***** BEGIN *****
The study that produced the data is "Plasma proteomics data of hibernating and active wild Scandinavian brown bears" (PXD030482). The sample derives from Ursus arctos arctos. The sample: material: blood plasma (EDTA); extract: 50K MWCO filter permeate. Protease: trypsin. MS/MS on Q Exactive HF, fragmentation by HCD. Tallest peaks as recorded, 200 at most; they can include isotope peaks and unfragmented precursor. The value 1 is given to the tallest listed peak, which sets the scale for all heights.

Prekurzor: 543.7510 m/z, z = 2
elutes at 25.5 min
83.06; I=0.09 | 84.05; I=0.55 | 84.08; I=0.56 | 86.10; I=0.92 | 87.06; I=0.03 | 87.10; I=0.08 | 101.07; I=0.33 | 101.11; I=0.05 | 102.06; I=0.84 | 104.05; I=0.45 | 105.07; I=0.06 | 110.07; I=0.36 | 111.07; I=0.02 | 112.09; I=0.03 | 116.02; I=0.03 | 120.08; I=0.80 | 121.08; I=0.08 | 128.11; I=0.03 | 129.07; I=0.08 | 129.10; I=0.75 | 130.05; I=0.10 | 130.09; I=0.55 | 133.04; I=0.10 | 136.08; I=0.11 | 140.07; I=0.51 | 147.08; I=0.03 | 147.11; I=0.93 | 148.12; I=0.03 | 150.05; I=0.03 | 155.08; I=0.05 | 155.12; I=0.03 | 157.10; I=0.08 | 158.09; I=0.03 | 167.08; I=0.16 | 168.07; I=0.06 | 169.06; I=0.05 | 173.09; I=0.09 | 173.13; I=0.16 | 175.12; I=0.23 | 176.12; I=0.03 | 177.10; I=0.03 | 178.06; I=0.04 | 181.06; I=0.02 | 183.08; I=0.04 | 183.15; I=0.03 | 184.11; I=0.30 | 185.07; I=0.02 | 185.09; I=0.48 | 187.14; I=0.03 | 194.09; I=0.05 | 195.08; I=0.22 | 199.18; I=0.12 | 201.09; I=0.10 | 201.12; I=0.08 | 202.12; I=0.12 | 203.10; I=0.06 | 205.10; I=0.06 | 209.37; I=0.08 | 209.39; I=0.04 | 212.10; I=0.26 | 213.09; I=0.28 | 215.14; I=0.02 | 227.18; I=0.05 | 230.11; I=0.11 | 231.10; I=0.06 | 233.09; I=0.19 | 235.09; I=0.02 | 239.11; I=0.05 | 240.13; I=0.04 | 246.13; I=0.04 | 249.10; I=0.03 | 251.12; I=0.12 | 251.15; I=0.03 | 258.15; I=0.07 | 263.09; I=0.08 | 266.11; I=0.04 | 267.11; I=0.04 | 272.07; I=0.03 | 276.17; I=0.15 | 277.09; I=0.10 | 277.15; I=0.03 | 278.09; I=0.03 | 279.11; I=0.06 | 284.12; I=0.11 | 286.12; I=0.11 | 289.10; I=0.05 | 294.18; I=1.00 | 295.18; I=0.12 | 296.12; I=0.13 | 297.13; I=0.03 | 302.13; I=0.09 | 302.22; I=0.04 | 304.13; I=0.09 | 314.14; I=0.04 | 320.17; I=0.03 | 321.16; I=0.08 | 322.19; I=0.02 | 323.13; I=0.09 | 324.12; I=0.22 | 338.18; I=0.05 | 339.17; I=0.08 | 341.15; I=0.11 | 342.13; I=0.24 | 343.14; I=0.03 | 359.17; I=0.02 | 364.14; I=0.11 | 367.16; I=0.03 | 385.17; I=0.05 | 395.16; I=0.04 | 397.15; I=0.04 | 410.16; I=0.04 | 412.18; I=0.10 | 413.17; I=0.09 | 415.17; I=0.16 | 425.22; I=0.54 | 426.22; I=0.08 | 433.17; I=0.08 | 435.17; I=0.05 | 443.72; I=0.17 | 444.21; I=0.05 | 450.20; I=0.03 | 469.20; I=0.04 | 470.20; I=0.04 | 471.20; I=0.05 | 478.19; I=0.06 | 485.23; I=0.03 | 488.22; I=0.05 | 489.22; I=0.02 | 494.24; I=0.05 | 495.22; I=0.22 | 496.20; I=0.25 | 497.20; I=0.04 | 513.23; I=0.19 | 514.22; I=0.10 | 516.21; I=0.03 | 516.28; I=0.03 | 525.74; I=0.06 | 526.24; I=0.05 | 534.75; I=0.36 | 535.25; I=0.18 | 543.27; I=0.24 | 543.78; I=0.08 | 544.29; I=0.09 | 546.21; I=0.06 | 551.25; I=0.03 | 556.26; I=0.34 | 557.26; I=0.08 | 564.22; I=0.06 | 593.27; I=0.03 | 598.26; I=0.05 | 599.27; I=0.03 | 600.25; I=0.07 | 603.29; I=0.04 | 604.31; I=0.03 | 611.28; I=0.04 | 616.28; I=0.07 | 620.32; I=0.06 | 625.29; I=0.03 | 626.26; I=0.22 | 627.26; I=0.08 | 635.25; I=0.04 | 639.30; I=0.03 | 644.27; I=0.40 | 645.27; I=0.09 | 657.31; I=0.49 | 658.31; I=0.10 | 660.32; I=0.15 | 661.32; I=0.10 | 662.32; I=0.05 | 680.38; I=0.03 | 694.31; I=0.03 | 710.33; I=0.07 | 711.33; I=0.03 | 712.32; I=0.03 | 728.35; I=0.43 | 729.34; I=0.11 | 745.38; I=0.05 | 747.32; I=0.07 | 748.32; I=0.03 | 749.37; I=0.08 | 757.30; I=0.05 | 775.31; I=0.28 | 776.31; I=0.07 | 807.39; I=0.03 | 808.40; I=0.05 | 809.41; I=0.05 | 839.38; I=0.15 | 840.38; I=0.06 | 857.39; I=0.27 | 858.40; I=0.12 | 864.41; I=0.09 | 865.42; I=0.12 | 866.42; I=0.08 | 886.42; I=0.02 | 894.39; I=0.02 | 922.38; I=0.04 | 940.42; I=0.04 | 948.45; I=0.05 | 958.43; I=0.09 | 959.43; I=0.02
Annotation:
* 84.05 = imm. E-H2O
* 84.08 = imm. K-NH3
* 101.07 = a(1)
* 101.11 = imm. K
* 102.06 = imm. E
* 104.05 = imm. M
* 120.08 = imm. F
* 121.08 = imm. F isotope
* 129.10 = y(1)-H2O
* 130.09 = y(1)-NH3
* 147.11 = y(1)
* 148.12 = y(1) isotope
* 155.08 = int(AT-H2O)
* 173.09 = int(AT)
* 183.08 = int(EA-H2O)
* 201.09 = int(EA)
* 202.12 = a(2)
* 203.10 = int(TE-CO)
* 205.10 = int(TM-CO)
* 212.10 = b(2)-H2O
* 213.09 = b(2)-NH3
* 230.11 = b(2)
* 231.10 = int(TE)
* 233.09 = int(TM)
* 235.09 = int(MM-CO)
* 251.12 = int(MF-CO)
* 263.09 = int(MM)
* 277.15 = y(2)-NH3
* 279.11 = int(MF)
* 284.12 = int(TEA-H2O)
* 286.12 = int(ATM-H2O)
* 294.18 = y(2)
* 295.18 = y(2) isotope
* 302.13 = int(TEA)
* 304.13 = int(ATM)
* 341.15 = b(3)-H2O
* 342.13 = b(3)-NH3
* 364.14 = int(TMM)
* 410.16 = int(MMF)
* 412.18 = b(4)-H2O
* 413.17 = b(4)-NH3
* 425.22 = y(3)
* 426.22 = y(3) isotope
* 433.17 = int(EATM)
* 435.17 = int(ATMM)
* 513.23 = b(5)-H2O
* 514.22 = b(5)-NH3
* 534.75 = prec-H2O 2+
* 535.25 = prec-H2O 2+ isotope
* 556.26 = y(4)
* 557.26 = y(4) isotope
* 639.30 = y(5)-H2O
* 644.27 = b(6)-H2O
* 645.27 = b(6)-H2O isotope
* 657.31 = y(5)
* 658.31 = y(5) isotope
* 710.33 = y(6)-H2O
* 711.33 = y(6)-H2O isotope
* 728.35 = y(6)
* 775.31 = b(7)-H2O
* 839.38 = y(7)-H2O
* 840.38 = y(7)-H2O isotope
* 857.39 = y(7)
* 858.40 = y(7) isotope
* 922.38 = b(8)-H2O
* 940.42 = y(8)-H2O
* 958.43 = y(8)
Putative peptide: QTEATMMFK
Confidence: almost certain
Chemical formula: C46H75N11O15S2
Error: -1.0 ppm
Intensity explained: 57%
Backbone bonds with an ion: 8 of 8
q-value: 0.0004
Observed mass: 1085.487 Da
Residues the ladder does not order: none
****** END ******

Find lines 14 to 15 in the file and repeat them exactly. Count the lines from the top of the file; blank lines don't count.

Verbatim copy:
* 129.10 = y(1)-H2O
* 130.09 = y(1)-NH3